Comedy. Tragedy. Star crossed lovers. Deceptions, donkeys and a play within a play. All of the above sound tremendously Shakespearian until I mention the Post-it notes, don’t they?
Like any adaptation of the Bard worth its salt, the RHUL Shakespeare society’s original production ‘A Midsummer Nightmare’ contained all of the above and more, with the audience invited to peer behind the scenes of ‘A Midsummer Night’s Dream’ and watch Tarquin-Ann Richardson the Third and troupe attempt to make it to opening night without unlearnt lines, gargantuan egos and a four-person Swedish pop band destroying all of their hard work.
With choreographed dance numbers, acting tips and actual passages of ‘A Midsummer Night’s Dream’ performed throughout, on paper the play seems in danger of feeling a little crowded. The pacing however offset this, with fast transitions between scenes keeping a consistent flow through all the different elements of the play. There’s also quick, cutting and hilariously astute jibes at other societies in attendance which helps the audience to take brief breaks from the action by being lampooned with accuracy comparable to a dry-witted sniper.
The chaos that unfolded throughout its runtime was consistent, unexpected and funny, with scenes reminiscent of ‘The Play That Goes Wrong’ scattered throughout and verbal battles and slapstick delivered tremendously by all involved. A particular round of applause must go to comedic tour de force Jimmy The Dagger (James Shannon) who acts as a whirling dervish of energy the entire runtime, and Norman Mates (an utterly chilling Drew Burnham) a character so ‘touched by the night’ that the front row were left in fits of laughter at the expense of one terrified member. Burnham even manages to overshadow co-star Stephen Fry – yes, that Stephen Fry – with a stare to rival Hannibal Lecter’s.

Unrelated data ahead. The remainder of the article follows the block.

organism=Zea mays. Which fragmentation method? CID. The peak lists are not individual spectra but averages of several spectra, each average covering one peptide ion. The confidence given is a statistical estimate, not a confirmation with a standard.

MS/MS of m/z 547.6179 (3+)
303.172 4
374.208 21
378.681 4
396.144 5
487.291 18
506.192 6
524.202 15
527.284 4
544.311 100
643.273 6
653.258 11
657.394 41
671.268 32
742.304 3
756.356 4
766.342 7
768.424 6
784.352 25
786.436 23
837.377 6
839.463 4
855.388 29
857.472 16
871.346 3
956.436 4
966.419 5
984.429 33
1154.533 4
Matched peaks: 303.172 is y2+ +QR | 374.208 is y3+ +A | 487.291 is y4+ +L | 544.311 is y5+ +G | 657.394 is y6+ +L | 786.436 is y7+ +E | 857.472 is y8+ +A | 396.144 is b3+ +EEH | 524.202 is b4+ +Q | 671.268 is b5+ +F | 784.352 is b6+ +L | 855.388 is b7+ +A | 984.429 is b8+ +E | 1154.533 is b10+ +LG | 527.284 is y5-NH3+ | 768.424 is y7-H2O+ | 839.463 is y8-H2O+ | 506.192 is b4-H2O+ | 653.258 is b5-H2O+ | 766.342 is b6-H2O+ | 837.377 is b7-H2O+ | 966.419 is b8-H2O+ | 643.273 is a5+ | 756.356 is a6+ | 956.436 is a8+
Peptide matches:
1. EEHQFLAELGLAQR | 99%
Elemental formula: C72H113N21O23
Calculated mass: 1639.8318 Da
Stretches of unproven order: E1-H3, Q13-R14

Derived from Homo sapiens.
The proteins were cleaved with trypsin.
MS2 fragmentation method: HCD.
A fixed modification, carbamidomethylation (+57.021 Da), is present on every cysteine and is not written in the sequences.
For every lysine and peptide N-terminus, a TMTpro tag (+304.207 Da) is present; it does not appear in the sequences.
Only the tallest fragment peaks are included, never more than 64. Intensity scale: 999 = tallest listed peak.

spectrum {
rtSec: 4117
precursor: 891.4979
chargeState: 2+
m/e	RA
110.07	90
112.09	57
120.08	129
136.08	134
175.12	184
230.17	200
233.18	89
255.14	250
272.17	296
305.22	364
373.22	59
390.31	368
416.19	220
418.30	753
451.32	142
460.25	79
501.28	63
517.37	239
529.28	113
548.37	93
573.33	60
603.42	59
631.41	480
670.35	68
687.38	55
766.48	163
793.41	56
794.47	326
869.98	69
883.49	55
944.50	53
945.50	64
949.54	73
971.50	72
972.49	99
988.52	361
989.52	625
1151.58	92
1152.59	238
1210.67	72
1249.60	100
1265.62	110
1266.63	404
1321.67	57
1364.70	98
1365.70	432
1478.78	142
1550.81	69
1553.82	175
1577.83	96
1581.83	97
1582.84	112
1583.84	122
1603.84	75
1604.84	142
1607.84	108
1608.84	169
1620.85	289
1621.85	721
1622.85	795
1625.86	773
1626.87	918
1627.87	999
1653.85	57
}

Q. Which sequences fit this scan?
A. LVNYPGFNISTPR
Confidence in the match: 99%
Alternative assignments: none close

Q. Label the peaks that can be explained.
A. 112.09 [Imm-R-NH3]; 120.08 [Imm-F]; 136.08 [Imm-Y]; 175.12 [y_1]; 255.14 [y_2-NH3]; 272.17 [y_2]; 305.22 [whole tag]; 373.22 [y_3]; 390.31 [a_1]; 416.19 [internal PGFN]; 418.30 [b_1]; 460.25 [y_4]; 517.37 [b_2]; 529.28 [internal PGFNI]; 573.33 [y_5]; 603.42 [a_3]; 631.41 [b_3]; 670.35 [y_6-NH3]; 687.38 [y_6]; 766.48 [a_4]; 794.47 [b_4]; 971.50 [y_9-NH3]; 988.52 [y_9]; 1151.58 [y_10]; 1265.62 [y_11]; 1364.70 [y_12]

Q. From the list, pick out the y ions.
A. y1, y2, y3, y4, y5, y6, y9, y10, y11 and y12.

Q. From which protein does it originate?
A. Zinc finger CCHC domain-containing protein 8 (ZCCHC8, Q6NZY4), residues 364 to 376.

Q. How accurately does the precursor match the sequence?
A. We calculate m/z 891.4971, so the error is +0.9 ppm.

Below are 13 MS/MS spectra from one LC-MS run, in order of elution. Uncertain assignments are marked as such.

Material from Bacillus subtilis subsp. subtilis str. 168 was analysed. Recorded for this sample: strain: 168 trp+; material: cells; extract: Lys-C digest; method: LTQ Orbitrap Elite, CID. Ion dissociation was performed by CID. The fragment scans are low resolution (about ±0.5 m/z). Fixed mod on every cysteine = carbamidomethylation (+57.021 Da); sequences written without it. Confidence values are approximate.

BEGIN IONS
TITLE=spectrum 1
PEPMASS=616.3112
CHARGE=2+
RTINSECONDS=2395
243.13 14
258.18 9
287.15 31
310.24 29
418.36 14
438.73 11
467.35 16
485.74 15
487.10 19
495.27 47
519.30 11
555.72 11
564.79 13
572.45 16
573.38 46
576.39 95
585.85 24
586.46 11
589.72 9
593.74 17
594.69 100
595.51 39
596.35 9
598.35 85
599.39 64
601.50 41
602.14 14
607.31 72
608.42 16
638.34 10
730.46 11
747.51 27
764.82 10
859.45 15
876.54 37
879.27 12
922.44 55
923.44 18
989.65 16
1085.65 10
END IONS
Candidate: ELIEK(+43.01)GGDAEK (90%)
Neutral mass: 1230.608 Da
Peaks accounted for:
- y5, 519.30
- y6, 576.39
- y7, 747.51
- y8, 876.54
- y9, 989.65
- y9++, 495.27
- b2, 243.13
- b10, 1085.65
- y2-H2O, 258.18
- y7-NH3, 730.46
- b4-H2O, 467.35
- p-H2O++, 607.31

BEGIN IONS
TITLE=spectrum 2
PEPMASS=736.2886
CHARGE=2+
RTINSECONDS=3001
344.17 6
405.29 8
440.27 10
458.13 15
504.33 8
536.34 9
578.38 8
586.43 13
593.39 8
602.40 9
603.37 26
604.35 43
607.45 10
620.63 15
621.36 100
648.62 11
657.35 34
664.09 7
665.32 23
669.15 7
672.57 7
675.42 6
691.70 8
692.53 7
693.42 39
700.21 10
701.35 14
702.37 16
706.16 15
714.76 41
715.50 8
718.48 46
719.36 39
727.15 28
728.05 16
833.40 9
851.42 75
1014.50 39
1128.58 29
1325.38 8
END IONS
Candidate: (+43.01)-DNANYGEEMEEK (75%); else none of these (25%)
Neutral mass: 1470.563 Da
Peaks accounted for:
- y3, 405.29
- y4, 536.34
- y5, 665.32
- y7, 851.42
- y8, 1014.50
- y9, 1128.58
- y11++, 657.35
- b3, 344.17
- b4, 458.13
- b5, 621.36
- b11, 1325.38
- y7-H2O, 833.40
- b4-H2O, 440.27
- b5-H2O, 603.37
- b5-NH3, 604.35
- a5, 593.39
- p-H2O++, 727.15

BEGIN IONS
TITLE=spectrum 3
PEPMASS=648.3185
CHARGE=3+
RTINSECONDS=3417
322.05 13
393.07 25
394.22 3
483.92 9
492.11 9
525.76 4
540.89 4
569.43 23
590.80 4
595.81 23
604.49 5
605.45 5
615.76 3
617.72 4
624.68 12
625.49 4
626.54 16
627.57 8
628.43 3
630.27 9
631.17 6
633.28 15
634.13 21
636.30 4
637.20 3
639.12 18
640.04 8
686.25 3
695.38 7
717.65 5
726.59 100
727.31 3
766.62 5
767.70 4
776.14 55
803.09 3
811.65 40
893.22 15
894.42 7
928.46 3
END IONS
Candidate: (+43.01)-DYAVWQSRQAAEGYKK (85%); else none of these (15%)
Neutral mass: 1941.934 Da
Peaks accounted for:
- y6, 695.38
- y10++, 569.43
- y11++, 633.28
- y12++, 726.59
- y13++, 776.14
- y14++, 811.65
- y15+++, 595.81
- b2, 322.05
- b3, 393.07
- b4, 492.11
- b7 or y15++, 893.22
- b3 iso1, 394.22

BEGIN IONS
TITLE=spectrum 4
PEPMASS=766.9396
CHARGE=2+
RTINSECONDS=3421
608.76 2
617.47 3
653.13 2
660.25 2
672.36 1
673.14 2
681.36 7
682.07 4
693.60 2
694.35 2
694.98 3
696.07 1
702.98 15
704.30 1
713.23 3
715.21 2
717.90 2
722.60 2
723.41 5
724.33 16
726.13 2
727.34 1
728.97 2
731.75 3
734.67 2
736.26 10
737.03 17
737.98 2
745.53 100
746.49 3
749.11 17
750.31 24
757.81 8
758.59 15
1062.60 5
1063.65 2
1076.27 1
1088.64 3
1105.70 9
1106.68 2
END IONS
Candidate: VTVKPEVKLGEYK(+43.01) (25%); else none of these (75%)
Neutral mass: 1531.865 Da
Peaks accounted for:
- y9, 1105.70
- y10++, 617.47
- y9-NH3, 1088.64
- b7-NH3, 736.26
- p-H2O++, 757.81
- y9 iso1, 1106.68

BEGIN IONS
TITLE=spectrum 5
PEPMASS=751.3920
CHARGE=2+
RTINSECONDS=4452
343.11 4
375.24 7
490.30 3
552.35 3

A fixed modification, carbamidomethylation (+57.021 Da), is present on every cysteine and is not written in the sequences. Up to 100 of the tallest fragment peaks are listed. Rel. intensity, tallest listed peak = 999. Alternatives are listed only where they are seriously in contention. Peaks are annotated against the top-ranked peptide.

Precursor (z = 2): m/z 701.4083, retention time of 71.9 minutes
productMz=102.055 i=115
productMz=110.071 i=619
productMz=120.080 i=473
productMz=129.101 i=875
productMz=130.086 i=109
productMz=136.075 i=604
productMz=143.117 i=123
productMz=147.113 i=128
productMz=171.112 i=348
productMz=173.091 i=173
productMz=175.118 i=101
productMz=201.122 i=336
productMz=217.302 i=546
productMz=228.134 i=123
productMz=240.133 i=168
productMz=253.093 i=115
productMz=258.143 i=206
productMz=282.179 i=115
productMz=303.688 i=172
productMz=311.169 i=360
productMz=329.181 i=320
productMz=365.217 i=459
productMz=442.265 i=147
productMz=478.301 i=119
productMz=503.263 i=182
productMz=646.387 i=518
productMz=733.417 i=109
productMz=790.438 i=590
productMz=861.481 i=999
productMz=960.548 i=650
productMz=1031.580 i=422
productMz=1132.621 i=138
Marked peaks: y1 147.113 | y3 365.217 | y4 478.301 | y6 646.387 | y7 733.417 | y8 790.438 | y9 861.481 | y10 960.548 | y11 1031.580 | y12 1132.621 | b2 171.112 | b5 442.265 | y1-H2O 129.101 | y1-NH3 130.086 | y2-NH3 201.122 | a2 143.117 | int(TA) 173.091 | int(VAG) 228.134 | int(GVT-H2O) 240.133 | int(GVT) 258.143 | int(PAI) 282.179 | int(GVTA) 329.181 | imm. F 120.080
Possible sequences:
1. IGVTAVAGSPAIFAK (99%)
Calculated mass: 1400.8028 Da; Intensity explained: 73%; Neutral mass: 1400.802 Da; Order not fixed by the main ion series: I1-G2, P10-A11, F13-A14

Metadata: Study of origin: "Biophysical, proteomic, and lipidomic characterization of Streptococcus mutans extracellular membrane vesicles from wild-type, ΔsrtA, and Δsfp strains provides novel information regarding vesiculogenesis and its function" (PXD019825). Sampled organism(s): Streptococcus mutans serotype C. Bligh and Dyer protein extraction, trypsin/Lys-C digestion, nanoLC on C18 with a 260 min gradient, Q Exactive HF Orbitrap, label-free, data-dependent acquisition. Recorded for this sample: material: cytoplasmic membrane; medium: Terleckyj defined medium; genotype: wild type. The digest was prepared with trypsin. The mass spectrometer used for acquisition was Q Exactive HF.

If the thought of an audience with one of the UK’s national “Not yet an OBE” treasures doesn’t draw you in, the fizzing tension between the sparkly suited and insufferably arrogant Ralph Streisand (Eleanor Ball) and ambitious Persephone Jones (Emily Wilkinson) should do. The ambiguity of whether one will kiss or kill the other from scene to scene is as watchable as Kate’s wooing in ‘Taming of The Shrew’ and happily contains far less misogynistic taming. It’s surprising that the dementedly enthusiastic and far too recognisable fangirl Fanny (Lizzie Mairi Anne) hasn’t declared the will-they-won’t-they couple her OTP as well, although I imagine perpetually done POLO Clive the Stage Manager (Niamh Adams) may intervene.
As well as being genuinely funny, ‘Midsummer Nightmare’ also manages to be unexpectedly touching in parts. The conflict between Tarquin-Ann (William Lawson) and the delightfully ditzy Dory White (Sophie Barton) in particular is explored sensitively, and true character development occurs in both painfully shy Mandy from IT (Lucy Wilson) and the slimy Fred Meat (Matthew Bird) towards the end of the play, leaving the audience to root for even the most flawed and egotistical of the ensemble as the interpersonal tensions finally boil over.